Teams from NUS Engineering and the Mechanobiology Institute at NUS, led by NUS Society Professor and Acting Director of the Biomedical Institute for Global Health Research & Technology Professor Lim Chwee Teck, have developed tools that can offer a more personalised approach for cancer patients, increasing the efficiency and speed of the treatment.
One tool is a device that can extract cancer cells from about 7.5ml of blood, after which the cancer cells are grown in the device. Different combinations and types of drugs can then be injected into the cancer cells to determine the best solution for effective treatment.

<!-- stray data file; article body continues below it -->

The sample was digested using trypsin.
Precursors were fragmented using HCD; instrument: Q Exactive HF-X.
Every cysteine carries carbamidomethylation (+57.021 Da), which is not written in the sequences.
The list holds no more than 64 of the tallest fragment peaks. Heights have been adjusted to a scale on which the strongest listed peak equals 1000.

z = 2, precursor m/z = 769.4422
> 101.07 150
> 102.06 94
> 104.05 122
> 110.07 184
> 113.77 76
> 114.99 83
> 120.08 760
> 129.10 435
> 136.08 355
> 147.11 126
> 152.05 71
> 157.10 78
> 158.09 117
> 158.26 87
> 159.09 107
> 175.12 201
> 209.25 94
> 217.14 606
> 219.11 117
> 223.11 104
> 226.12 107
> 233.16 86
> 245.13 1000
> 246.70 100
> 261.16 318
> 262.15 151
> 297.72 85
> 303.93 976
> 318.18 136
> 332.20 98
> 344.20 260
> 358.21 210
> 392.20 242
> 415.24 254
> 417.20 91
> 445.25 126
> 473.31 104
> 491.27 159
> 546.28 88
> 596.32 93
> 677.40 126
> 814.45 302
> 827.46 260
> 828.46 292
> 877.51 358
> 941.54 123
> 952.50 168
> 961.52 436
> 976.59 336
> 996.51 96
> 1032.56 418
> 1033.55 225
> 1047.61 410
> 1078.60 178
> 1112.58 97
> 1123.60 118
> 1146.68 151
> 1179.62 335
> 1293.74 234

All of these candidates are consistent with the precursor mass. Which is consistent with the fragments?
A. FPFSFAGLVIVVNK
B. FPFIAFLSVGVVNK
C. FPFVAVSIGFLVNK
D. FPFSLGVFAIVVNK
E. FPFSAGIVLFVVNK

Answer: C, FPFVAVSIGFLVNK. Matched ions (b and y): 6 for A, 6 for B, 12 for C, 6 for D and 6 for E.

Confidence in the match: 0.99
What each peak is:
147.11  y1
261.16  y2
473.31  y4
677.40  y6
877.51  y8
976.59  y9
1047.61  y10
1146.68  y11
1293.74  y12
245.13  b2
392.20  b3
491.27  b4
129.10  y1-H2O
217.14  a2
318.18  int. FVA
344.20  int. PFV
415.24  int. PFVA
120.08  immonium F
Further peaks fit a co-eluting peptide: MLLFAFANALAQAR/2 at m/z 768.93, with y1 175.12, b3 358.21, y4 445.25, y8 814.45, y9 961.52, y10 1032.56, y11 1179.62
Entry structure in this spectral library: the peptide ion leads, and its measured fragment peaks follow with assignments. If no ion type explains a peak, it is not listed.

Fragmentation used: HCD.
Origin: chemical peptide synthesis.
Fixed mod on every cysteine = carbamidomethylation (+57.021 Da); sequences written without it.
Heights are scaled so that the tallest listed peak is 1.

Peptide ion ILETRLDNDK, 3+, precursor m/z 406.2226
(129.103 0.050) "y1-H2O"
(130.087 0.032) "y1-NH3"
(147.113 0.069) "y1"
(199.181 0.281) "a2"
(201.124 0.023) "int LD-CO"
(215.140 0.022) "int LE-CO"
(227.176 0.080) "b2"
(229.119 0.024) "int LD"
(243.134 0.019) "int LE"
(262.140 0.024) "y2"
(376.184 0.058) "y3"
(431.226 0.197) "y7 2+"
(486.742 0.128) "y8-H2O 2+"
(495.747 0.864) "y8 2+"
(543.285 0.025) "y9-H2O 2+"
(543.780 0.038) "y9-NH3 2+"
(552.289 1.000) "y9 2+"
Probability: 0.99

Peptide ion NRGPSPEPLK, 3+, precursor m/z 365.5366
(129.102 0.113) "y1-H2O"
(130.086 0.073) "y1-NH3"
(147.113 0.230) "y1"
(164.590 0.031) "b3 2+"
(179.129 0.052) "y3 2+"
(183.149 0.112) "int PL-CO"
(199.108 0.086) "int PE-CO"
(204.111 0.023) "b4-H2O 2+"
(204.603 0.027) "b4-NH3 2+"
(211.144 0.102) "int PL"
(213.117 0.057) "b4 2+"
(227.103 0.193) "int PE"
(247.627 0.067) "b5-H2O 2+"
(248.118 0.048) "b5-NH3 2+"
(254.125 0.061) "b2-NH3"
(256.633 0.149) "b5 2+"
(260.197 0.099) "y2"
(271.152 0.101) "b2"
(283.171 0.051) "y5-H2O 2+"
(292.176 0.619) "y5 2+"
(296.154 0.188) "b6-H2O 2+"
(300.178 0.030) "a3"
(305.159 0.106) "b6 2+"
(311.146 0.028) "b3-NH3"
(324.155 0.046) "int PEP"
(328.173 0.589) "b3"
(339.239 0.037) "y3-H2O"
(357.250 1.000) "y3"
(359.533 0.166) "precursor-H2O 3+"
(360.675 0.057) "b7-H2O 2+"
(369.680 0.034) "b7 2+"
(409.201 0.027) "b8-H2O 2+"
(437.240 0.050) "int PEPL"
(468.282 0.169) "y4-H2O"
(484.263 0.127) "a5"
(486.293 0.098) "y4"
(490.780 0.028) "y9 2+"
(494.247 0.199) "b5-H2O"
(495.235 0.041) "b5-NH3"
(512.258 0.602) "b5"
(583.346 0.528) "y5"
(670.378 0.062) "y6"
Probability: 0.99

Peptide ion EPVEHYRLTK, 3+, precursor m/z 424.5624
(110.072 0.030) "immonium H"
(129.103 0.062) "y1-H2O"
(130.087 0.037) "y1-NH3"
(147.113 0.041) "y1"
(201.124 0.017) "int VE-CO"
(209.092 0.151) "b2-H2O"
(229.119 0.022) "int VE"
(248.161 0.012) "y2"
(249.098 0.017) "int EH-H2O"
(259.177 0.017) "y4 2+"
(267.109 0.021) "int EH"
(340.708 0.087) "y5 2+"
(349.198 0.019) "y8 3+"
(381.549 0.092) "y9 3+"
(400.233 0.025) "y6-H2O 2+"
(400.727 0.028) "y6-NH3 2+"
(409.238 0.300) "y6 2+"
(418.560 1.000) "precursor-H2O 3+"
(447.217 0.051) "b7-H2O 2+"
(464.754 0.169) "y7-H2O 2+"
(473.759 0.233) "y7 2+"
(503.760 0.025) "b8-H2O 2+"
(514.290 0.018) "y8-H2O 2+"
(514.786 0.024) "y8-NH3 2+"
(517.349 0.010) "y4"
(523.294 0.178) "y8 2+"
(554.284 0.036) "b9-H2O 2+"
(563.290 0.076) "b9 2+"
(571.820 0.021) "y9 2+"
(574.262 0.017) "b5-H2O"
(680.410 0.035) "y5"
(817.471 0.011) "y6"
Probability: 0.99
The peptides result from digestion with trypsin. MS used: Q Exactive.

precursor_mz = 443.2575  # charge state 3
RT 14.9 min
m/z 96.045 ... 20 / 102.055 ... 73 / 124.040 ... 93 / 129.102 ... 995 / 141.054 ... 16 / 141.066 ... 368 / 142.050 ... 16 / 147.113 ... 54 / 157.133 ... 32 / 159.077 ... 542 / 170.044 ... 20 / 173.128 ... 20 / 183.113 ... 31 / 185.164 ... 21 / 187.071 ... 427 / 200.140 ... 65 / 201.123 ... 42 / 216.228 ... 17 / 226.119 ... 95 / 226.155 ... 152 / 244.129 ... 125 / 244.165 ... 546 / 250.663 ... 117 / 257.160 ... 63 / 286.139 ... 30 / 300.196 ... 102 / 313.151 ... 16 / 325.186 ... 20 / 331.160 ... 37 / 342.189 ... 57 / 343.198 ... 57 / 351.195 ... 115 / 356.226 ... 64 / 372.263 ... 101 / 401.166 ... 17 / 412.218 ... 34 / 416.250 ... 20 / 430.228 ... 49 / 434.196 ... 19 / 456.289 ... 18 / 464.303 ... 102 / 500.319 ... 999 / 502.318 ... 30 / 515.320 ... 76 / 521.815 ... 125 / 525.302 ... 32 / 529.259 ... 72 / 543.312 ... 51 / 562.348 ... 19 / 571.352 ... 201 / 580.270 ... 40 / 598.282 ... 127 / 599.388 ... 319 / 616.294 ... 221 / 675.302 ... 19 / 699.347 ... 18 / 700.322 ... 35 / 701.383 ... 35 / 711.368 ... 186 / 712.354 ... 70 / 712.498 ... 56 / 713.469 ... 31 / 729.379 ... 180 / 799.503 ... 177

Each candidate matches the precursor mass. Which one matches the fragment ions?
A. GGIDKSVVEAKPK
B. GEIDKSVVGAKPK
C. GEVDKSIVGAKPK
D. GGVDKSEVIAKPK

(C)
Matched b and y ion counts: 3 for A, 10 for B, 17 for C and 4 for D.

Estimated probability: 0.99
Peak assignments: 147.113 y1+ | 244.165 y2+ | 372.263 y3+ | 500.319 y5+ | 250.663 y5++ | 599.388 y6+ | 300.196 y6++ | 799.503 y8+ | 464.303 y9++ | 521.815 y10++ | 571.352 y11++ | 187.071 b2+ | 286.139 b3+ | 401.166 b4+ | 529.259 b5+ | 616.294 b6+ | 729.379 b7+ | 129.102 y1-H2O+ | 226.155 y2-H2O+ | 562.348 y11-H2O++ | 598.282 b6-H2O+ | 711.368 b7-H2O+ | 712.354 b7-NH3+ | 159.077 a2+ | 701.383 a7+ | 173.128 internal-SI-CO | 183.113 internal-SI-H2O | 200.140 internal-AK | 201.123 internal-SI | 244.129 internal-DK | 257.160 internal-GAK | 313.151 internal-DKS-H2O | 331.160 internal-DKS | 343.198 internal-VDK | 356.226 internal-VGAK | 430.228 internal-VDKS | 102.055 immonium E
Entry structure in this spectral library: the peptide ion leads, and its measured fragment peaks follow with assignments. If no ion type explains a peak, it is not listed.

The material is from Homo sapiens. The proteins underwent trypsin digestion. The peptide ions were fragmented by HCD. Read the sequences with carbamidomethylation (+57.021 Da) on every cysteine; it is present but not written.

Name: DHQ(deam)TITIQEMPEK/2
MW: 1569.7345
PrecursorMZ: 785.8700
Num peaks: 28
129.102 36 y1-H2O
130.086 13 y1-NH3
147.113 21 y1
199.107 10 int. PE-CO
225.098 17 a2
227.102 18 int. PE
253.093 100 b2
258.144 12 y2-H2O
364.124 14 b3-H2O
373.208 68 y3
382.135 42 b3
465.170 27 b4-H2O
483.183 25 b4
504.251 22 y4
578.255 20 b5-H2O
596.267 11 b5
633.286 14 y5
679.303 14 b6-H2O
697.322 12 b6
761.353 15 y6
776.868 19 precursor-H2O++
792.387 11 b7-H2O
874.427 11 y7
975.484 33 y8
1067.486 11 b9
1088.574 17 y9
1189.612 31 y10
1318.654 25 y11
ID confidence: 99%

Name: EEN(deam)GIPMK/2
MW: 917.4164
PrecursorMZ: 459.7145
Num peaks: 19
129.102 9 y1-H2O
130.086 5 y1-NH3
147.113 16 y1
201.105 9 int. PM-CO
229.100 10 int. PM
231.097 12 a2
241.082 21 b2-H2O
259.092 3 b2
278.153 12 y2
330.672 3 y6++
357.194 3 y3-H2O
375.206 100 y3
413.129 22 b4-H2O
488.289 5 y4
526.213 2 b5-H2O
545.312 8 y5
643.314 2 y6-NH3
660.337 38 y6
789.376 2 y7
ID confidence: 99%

A personalised risk assessment tool has also been developed. The researchers sifted through genetic data of tumours from more than 2,000 early-stage lung cancer patients, identifying 29 genes that could predict how well cancer patients will respond to treatment. By looking at the amount of these genes produced, the team was able to predict the survival outcomes of cancer patients.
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